Cynthia Arnold ’97
Taking a holistic view toward mental health
When Cynthia Arnold ’97 completed her residency in clinical psychology, people told her she couldn’t go straight from school into private practice, but she didn’t let that change her plans. “I do things other people don’t do,” she said. Arnold and her husband, Michael Fredericks, opened New Leaves Holistic Mental Healthcare Clinic in Beaverton, Oregon, in 2004.
Arnold, who graduated from Transylvania with majors in psychology and sociology, earned her M.S. and Ph.D. in clinical psychology from Pacific Graduate School of Psychology in Palo Alto, Calif. She completed her post-doctoral internship and residency at the Child Development and Rehabilitation Center at Doernbecher Children’s Hospital in Portland, Oregon.
“I loved being trained in hospitals,” she said. “Because of that, I understand so much better about multi-disciplinary care, but in that model, you have to push people through the system.” And that, Arnold believes, inhibited her from giving the sort of care her patients deserved.
The New Leaves approach includes family, community, spiritual, and medical resources and is based on the idea that every person has the capacity for growth. Combining scientific research with a variety of modalities, Arnold looks at sleep, hygiene, and nutrition, and she’s likely to advise her patients to practice yoga. “I send people to naturopaths probably more often than to typical medical doctors,” she said, reflecting her preference for the use of natural substances in healing as opposed to medicines and drugs.
She explained that typical mental healthcare follows a medical model. In her practice, she respects both the psychological and medical models. “We’re far more clinical than most psychologists,” she said. “We don’t think of what we do as counseling—we want to be mental health surgeons. Our goal is to not see people, and the best way to do that is to give them tools.”
For this approach to work, the patient must be interested in his or her own well-being. “I’m not doing therapy to a person,” she said. “I hear people say, ‘Oh, I saw somebody for two years,’ and that gives me heart failure because that person wasn’t on the journey.”
Arnold sees the journey as discovering the correct environment for her patients. “We’re all different kinds of animals, and if you mess up one animal’s habitat, it gets anxious and depressed. That’s not a problem, it’s a warning sign that’s telling you your environment is wrong and you need to change it.”
The first step, Arnold said, is to learn through science what kind of animal you are. “Then we have to look at you holistically and say, all right, how do we make the best habitat possible for you to make your anxiety and sadness go away?”
Arnold’s views were influenced by one of her Transy teachers, Philip Points ’57, professor emeritus of religion. “He was directive without being stoic,” she said. “He wouldn’t allow you to get off topic by hiding behind some belief that you couldn’t back up. He really helped me look at an article and assess it.”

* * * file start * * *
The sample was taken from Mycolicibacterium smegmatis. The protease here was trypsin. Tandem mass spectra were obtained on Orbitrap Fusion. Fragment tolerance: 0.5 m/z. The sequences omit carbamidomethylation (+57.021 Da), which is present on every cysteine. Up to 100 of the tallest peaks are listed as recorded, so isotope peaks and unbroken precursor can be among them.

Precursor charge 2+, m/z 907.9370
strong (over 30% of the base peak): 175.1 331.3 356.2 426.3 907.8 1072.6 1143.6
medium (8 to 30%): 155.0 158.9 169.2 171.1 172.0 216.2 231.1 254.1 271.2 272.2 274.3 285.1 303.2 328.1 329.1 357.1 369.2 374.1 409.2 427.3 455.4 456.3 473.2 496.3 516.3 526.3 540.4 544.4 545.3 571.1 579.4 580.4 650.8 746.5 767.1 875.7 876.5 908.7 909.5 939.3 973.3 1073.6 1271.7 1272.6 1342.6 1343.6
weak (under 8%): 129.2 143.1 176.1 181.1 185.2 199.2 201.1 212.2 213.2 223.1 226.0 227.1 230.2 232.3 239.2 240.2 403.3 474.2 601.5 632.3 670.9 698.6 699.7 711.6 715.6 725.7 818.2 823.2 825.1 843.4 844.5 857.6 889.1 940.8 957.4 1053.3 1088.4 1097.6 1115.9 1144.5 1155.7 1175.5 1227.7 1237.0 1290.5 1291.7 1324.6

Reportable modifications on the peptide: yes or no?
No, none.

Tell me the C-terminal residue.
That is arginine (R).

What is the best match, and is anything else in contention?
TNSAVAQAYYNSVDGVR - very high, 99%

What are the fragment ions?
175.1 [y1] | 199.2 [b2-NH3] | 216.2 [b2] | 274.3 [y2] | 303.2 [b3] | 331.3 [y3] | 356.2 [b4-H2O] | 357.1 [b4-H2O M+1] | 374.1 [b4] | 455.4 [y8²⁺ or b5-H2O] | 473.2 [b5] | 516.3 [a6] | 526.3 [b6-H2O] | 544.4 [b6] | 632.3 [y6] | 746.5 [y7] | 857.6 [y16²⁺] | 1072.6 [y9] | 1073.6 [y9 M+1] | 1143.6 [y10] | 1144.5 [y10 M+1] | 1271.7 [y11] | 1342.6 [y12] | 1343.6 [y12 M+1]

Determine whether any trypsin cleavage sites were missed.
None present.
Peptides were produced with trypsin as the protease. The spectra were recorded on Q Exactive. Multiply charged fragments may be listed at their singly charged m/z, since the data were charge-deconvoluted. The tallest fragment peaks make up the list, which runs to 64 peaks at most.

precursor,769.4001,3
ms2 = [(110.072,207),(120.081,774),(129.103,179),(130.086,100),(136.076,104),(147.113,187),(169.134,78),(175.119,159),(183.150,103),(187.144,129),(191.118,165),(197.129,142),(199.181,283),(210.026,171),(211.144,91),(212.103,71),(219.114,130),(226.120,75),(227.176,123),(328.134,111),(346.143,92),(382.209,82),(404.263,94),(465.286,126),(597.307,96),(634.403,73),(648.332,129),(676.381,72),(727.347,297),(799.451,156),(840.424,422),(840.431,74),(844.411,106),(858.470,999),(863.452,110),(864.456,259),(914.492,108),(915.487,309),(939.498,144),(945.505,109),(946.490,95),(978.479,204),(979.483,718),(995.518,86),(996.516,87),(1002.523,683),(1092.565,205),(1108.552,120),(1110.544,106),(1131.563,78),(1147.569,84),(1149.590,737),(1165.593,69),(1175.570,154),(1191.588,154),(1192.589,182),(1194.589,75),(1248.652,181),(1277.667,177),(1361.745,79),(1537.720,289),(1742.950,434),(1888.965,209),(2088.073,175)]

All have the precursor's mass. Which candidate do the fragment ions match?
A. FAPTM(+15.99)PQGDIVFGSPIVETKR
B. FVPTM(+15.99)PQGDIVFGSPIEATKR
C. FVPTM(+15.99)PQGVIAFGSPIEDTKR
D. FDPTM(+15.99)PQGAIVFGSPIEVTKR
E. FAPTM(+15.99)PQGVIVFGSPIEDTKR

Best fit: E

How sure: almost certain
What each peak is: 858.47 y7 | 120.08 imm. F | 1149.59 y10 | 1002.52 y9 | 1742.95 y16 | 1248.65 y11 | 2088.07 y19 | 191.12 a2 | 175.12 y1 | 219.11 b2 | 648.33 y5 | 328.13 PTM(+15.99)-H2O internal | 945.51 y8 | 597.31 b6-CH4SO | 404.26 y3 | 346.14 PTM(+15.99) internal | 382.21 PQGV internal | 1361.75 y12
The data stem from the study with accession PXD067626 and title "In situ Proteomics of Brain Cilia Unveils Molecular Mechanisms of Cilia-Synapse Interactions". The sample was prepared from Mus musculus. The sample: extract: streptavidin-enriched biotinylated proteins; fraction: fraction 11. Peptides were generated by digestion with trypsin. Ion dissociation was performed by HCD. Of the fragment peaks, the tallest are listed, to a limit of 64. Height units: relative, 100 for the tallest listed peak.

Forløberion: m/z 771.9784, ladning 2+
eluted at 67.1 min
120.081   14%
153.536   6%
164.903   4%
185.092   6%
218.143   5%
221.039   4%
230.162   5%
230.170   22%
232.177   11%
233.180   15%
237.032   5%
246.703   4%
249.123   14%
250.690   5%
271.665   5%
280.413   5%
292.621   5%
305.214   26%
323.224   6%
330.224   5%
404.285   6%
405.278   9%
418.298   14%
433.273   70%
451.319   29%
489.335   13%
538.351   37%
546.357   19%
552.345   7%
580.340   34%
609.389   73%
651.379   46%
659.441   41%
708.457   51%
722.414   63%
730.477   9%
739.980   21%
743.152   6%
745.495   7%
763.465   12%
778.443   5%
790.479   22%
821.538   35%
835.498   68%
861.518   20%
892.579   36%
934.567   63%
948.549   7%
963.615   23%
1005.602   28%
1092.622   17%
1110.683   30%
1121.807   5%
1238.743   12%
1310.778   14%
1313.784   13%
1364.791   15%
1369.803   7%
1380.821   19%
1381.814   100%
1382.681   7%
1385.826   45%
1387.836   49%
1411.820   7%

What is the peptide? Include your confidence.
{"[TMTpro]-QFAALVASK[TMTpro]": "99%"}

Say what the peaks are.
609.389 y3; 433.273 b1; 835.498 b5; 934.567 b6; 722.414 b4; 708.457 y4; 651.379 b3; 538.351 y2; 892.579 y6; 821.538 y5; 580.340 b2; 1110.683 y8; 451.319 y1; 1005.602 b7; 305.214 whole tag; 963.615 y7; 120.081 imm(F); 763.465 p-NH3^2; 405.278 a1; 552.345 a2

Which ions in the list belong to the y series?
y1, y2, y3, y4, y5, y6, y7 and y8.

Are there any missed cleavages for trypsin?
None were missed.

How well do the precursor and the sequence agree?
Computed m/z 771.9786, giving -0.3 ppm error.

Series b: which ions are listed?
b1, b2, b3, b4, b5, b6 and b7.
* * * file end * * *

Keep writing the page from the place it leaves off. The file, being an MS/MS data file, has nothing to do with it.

It’s an understanding she carries into her practice today as she considers potential treatments. “There are so many treatments out there, and some don’t work,” she said, “but I won’t discount anything that will make someone feel better.”
This holistic view isn’t the only difference between Arnold and typical psychologists. Most are trained to do either assessment or treatment, but Arnold stayed longer in school so that she could do both. “I can understand people a lot better through testing, but be a true human with them in treating the problem,” she said.
One of her specialties is working with autistic children, and when parents ask her about her approach, she answers, “I speak autism. It’s a language.”
Arnold’s interest in autism was sparked while she was a student at Transy. She volunteered to make calls during the alumni phonathon, and requested to be given a list of psychology alumni to call. “I asked them what they did when they were at Transy to get into grad school,” she said, “and one of them told me she had worked with this amazing mom with an autistic child, and I thought that sounded great. I ended up working with the same mom.”
The two became good friends and organized a non-profit in Lexington—Project Future Hope. “We filled auditoriums,” Arnold said, “teaching families about autism. There was no treatment for autism in Lexington, so families would get together and fly practitioners in.”
Arnold’s work with autism led her to work with children with behavior problems, as well. Because of her knowledge of cognitive and behavior disorders, she now works with the adoption community and volunteers for adoption organizations, teaching families about cognitive development.
Arnold, who also considers her job one of her primary hobbies, said, “I live my passion, and that’s what makes me successful. To be the pivotal person, to change someone’s life, makes me a better person and mom.”
Arnold and her husband have two sons, Knight, 2, and Talon, 5 months.